These last few days I've been immersed in a professional experience that has shifted my direction as a teacher: how to use video as a means for facilitating my own and my colleagues' professional growth.
To use video observation successfully, one key is to look objectively at a video of classroom practice and identify critical teacher actions and student actions that are observable--and to note or record these observable actions without evaluation or judgment. Instead of watching teachers and thinking "I like how they did that" or "that is not a good assignment," my attention shifted to noticing the actions without judgment: "The teacher waited while the student revised his own incorrect verbal answer" or "The student recorded her thoughts on a continuum to self-assess."
Judgment is not forbidden, it just isn't first. By identifying the "observables"--the objective concrete details of teaching and learning--I can build a better foundation for evaluating what I can use to improve my own practice and what specific actions can do this. This all got me thinking.
As I was making the three-hour-drive home, I was thinking about how cool it will be to have great conversations with my colleagues about what we observe about effective teaching on video. I thought about what a worthwhile challenge it will be for some to have to reserve judgment and focus on observable teacher and student actions. I thought about how it would be amazing to eventually get my colleagues to be willing to videotape themselves to share with colleagues for close team observation and conversation.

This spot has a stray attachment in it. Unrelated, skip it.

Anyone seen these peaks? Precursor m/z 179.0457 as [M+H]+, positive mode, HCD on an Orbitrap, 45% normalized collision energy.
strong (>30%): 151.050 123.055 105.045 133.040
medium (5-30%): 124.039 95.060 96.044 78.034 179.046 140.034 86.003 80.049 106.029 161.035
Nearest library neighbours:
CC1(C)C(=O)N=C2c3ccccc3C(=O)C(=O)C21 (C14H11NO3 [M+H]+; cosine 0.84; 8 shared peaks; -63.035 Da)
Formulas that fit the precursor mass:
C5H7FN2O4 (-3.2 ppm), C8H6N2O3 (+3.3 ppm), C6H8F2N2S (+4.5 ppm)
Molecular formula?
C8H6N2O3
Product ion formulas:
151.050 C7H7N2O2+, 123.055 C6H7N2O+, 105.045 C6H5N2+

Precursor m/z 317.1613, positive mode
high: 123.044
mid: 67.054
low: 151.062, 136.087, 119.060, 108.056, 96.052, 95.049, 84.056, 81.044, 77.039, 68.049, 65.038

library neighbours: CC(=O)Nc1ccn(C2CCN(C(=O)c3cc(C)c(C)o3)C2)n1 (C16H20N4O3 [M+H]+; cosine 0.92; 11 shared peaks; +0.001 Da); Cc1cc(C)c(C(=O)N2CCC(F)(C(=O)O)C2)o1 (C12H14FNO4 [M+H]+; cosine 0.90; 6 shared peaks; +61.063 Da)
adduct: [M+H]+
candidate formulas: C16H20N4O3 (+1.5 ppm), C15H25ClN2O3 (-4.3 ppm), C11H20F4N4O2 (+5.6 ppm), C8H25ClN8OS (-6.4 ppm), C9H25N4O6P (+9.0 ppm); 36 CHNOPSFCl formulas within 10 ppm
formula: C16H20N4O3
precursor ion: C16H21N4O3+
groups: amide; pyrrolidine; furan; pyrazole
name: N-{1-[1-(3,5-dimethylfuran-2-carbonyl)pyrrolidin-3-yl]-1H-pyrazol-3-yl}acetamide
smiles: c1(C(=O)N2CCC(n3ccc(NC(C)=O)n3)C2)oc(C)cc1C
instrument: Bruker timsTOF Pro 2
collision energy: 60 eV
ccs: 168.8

But then I thought about what a culture of safety and trust must need to be in place for this to occur...and we're not quite there yet.
I'm deeply invovled in our building's shift toward the new evaluation system, and again and again I hear that in order for evaluations to actually precipitate opportunities for professional growth, there needs to be a culture of trust between teachers and their peers, and even more so between teachers and their supervisors. Some teachers harbor fears of being targeted by administrators--they worry that any shortcoming or flaw will be used against the teacher if such vulnerabilities are revealed. A teacher in my building even said that asking for help means you are an ineffective teacher because seeking help "proves" you don't know what you are doing.
Whether founded or unfounded, these perceptions shape the "culture" in which the staff operates.
When I watched those videos, I practiced recording the observables in order to use these to ground my evaluation and reflection about that practitioner as well as myself. I am wondering: what observables correspond to the successful building of trust within a school?
To observe the development of a classroom environment that facilitated student learning, I could observe the teacher stating and reinforcing routines, offering succinct directions and stated expectations, and I could observe how students are organized and indicators of engagement. The words the teachers used to frame questions, the wait time, the statements made to students: these were all observable indicators of the teacher's skill. The result of all these observables (and others too countless to list) was a classroom where students were able to demonstrate progress toward a skill...and the string of cause to effect was clear and convincing.
On those videos, the "teacher moves" were observable actions that were discrete causes whose effect was increased student learning.
In the professional culture, what kinds of "leadership moves" represent observable actions will produce the effect of increased staff trust?